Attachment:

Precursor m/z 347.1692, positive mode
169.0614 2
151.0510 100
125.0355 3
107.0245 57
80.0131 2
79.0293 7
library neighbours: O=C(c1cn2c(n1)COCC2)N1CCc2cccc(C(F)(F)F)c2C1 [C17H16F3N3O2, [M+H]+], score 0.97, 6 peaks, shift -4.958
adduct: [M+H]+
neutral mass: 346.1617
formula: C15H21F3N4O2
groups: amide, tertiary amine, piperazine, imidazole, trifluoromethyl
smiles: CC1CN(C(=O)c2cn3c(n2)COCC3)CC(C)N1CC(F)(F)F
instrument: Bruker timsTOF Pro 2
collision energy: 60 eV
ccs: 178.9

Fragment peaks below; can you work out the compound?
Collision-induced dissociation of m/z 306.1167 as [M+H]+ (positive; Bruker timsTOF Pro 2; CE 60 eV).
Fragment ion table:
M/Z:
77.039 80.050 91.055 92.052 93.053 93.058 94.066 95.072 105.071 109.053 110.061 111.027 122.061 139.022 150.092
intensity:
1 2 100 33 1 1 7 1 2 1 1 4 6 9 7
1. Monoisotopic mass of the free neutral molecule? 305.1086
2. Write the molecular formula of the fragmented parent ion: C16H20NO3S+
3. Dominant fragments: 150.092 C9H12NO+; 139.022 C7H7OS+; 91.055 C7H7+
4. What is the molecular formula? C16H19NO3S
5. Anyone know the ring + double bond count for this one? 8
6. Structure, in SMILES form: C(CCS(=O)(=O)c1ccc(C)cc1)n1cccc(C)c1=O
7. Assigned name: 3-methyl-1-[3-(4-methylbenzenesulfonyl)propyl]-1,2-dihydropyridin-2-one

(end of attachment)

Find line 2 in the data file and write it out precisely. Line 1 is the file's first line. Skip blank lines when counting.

169.0614 2